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Videos: Hong Kong protesters defy police and the ban on their Tiananmen vigil

Victoria Park Hong Kong Tiananmen Vigil (Kap Leung/WikiCommons)

What was supposed to be a banned event commemorating the 1989 Tiananmen Square massacre instead became one of Hong Kong’s most unifying vigils in 31 years, as the old themes of accountability for massacre victims merged with new demands for democracy and autonomy in the city.

Police had banned the annual vigil — which usually draws more than 100,000 people to mourn the pro-democracy protesters killed by soldiers and tanks in Beijing on June 4, 1989 — on grounds of public health, citing coronavirus concerns. They set up metal barricades around Victoria Park and mobilized 3,000 riot police to guard the city Thursday night.

Anxiety was in the air, with new national security legislation issued by fiat in Beijing last week looming over the city and a law criminalizing disrespect for the Chinese national anthem passed in the Hong Kong legislature Thursday afternoon over the objections of pro-democracy legislators.

But when dusk fell, fears seemed to melt away as thousands of people streamed into Victoria Park, pushing the barricades over and turning them into benches, lighting candles and lifting cellphones alight with candle images as they sang pro-democracy songs in Mandarin and Cantonese.

Similar scenes sprouted in other parts of the city at the same time, with hundreds of people lighting candles in parks, outside subway stations, on the streets and along the harbor in defiance of police orders.

“You can’t run away,” said a 23-year-old student who gave only his last name, Lau, and who was taking part in his first Tiananmen commemoration. “If you don’t come out now, you might not be able to come out ever again.”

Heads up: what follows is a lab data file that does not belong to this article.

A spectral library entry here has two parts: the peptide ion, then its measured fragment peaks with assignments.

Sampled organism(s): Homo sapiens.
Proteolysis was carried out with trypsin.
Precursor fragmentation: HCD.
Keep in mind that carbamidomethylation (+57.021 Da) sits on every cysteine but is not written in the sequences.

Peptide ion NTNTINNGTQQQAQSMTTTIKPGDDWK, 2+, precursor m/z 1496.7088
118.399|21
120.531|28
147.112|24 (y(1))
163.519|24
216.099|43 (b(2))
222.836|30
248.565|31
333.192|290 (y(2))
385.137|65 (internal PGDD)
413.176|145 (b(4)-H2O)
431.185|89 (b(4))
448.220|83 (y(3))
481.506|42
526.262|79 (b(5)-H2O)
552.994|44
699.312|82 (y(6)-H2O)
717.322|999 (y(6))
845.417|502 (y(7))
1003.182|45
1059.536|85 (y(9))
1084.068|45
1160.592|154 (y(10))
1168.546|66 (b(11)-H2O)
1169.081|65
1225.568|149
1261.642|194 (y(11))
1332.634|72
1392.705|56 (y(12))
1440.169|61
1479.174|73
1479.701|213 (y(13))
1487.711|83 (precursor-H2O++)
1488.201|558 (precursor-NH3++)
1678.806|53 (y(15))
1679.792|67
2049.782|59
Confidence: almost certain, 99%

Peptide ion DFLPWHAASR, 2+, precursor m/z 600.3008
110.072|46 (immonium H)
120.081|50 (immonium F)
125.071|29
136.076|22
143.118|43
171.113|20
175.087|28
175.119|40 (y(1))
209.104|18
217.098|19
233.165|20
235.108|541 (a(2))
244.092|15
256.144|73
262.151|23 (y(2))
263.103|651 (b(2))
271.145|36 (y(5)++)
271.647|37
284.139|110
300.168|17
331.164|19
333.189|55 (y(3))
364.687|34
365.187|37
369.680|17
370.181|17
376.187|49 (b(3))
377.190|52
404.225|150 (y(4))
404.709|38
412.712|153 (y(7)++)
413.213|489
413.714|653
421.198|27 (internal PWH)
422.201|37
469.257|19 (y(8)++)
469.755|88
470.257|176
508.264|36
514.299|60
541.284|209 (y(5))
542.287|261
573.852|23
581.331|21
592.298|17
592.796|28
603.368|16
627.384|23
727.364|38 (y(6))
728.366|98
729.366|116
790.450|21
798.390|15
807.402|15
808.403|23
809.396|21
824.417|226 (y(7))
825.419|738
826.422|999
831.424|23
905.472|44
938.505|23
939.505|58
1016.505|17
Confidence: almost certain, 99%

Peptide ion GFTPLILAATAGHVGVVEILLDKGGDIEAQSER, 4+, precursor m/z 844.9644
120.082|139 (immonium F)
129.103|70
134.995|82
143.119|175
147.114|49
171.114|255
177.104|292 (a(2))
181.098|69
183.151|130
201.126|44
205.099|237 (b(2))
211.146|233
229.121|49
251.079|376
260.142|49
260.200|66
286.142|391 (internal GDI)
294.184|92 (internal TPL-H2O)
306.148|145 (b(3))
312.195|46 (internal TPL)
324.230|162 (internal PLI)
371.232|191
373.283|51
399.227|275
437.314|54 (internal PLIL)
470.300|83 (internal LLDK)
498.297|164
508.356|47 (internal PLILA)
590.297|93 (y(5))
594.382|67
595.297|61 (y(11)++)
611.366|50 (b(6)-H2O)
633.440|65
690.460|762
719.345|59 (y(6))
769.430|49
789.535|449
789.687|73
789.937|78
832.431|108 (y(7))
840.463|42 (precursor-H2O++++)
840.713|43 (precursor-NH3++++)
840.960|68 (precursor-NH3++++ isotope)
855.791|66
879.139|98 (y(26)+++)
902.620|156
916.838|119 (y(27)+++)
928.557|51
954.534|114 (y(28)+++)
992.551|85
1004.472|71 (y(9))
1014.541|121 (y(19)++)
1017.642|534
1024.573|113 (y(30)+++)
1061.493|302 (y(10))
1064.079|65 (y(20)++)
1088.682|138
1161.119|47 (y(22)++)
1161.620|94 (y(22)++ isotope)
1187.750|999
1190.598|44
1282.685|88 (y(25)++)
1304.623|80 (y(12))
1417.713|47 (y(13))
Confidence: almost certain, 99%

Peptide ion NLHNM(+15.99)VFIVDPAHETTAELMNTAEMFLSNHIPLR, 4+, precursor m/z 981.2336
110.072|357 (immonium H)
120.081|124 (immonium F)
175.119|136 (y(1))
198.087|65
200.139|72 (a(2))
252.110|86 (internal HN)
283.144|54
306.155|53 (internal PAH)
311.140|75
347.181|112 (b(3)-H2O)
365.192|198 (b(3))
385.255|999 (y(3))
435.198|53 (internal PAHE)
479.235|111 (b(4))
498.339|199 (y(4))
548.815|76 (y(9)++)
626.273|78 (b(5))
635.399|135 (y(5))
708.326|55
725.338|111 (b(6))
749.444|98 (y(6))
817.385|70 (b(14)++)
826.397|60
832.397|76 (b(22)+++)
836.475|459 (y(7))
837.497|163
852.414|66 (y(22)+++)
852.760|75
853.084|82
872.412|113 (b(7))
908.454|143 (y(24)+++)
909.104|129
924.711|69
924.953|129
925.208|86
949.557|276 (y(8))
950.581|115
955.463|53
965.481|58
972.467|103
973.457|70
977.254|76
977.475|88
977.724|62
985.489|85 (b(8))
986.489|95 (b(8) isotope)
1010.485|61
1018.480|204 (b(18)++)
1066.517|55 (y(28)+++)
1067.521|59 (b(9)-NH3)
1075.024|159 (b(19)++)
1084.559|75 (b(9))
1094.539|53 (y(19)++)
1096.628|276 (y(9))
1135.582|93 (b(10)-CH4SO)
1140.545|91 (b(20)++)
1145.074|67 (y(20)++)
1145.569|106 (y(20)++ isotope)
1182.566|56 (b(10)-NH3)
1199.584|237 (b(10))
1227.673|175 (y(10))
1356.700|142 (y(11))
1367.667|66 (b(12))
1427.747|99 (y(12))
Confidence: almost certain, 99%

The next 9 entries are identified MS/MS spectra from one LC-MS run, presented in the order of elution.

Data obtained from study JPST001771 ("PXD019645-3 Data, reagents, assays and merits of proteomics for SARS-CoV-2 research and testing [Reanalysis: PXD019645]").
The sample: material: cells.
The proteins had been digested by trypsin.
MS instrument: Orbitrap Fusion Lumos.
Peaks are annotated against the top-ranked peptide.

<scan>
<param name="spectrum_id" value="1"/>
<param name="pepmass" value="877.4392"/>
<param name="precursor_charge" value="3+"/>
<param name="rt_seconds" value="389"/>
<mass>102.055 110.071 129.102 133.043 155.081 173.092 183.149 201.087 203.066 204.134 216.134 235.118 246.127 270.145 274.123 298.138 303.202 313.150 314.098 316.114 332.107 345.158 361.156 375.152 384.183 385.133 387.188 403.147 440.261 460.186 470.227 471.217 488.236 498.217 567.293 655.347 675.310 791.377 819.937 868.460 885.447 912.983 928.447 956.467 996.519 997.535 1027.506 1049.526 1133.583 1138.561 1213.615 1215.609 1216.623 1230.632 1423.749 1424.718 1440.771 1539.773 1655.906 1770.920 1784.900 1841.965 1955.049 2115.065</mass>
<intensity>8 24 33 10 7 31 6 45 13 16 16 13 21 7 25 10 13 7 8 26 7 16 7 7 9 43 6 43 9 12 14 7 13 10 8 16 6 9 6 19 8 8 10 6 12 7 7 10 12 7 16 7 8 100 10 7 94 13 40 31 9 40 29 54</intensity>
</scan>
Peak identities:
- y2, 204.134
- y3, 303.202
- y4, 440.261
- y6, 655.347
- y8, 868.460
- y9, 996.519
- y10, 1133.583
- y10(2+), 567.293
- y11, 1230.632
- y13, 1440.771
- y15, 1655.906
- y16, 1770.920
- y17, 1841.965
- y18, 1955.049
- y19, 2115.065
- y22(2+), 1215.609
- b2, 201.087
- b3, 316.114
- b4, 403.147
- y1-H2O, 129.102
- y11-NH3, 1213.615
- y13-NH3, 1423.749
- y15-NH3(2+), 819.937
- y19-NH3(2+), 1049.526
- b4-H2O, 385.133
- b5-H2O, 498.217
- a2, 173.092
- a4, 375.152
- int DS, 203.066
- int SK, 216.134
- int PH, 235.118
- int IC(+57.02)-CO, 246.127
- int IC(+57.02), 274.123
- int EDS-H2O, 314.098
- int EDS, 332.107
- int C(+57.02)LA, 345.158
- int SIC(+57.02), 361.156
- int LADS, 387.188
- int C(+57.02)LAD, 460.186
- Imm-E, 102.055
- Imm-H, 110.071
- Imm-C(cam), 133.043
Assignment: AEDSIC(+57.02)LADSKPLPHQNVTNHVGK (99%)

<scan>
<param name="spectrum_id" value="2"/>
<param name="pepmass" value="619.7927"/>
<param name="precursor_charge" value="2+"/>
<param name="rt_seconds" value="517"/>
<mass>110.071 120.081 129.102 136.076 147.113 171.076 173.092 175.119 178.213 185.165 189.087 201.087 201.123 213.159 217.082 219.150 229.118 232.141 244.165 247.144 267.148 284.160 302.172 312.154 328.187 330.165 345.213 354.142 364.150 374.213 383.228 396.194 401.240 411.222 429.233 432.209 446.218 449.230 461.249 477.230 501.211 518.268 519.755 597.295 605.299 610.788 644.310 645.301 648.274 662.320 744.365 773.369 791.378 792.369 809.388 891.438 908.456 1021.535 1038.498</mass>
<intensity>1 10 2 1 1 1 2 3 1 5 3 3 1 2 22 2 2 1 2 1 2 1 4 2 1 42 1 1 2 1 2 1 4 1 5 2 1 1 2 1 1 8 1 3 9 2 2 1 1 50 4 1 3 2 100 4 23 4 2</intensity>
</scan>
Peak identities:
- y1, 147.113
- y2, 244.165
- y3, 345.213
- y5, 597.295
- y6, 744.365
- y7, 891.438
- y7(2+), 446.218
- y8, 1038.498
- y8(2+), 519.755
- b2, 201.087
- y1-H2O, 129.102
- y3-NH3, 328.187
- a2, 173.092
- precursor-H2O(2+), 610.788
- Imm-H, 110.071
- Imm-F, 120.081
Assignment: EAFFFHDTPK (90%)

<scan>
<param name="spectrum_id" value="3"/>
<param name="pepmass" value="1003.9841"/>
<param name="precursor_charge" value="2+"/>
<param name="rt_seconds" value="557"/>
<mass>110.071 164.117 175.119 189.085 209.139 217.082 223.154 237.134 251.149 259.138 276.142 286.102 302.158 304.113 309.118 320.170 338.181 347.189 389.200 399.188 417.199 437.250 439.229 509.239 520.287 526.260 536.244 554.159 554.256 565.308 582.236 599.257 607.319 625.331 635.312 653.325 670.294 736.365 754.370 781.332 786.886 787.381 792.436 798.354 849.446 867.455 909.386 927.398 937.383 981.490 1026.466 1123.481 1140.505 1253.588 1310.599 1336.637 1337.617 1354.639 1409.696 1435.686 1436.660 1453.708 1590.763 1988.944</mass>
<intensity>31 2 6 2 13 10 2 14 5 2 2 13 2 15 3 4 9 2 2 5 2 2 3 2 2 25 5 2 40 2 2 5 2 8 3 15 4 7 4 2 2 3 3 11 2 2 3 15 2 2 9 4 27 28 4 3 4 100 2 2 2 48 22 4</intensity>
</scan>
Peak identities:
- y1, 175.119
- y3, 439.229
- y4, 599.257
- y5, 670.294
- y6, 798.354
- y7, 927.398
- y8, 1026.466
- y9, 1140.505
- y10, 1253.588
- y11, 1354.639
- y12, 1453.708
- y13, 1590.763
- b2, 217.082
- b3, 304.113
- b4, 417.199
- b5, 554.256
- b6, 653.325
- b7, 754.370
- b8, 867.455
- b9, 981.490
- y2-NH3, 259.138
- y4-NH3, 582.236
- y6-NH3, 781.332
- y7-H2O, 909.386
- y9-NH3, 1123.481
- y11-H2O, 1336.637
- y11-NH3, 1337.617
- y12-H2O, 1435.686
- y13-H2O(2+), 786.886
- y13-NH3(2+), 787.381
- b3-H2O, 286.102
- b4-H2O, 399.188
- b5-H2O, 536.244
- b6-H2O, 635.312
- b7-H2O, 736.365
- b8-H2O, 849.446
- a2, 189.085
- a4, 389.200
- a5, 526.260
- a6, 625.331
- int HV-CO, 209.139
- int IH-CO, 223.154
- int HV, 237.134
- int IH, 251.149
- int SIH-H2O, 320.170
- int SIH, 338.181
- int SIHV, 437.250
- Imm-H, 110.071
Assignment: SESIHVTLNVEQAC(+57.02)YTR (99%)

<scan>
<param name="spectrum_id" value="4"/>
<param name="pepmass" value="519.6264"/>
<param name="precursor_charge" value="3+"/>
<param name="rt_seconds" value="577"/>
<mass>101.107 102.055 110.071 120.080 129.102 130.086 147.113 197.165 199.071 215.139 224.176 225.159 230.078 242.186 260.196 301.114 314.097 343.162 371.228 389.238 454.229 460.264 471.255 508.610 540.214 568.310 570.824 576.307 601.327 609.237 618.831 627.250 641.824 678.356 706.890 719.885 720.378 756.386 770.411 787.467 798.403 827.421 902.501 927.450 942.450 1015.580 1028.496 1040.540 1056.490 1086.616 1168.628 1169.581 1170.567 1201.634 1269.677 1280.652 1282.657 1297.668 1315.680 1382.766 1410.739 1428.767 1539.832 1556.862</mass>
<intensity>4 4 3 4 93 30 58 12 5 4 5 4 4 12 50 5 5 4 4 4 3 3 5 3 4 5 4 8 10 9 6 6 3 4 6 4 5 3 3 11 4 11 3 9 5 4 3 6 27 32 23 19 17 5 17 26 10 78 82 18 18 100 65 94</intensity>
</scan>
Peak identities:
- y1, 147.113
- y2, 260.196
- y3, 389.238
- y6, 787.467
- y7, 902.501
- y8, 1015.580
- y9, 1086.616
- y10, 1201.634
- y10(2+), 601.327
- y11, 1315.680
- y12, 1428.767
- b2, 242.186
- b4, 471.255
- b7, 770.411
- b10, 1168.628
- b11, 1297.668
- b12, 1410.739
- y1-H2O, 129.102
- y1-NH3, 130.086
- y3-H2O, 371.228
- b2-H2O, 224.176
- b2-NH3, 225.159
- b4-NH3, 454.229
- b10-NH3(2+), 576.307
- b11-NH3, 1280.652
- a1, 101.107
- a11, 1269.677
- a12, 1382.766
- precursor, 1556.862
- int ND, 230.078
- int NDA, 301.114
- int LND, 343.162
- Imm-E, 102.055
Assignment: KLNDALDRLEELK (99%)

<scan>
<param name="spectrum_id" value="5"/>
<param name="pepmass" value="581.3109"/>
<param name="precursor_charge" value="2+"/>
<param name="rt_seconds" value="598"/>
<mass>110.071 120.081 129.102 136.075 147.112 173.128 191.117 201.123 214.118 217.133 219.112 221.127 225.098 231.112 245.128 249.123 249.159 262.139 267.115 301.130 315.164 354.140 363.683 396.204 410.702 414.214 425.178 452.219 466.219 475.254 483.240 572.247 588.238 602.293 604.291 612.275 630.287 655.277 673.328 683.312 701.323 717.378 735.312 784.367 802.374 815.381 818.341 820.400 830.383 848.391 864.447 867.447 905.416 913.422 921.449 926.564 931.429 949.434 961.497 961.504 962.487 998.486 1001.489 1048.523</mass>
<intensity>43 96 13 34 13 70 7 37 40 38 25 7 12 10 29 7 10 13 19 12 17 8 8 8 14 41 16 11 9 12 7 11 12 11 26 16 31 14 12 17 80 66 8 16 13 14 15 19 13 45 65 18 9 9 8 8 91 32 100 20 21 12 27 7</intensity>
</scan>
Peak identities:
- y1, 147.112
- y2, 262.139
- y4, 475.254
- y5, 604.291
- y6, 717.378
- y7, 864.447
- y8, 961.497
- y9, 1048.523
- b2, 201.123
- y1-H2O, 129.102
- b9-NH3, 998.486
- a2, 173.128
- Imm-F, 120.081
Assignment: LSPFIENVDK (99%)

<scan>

When the vigil was banned earlier this week, organizers called for “flowers blossoming everywhere,” a Chinese metaphor for a good thing spreading with no need of a leader. The number of people participating Thursday appeared to be fewer than in previous years, but they were spread around the city and seemed self-organized and more spontaneous than before.

In Victoria Park, there was no central stage as in days past. People sat in masked clusters of twos and threes, spaced several feet apart, streaming democracy songs on phones and tablets. One group sat on a government sign that read: “Observe the prohibition on group gatherings — together, we fight the virus!”

The annual vigil, started by patriotic pro-democracy groups in the 1990s, had been shunned in the past by younger Hong Kongers who felt less connected with mainland China. The slogans for a democratic China and an end to one-party rule were often dismissed as irrelevant to Hong Kong’s youth.

But this year, increasing repression from Beijing has united two generations and disparate identities, forging fresh bonds between those whose lives pivoted in 1989 and those who weren’t even born at the time.

“We weren’t the generation to experience it,” said Ersir, a protester in his 20s who asked that his last name not be used for safety’s sake. Yet he joined this year’s vigil — the first one that was illegal.

“I came out because I thought the authoritarianism is too much,” he said. “We don’t want to break the law, but the system has pushed us this far. We don’t have a choice but to break the law.”

An older couple who also gave only their surname, Yuen, said they’d been coming to the protests annually for at least 20 years. They’d watched the massacre in central Beijing unfold on TV in 1989 and prepared to emigrate, selling their stocks and properties. But in the end, they didn’t go.

“I am too captivated by this place,” said the husband, 62. “I’ll never be able to leave.”

On Thursday, he and his wife arrived two hours early and sat down inside the park as soon as the barricades were pushed down, they said. Hong Kong was their home, and they planned to protest the loss of their rights as long as they were there.

“We are supposed to have the right to assemble,” he said. “It’s particularly important this year, because we are telling the government we will not be intimidated.”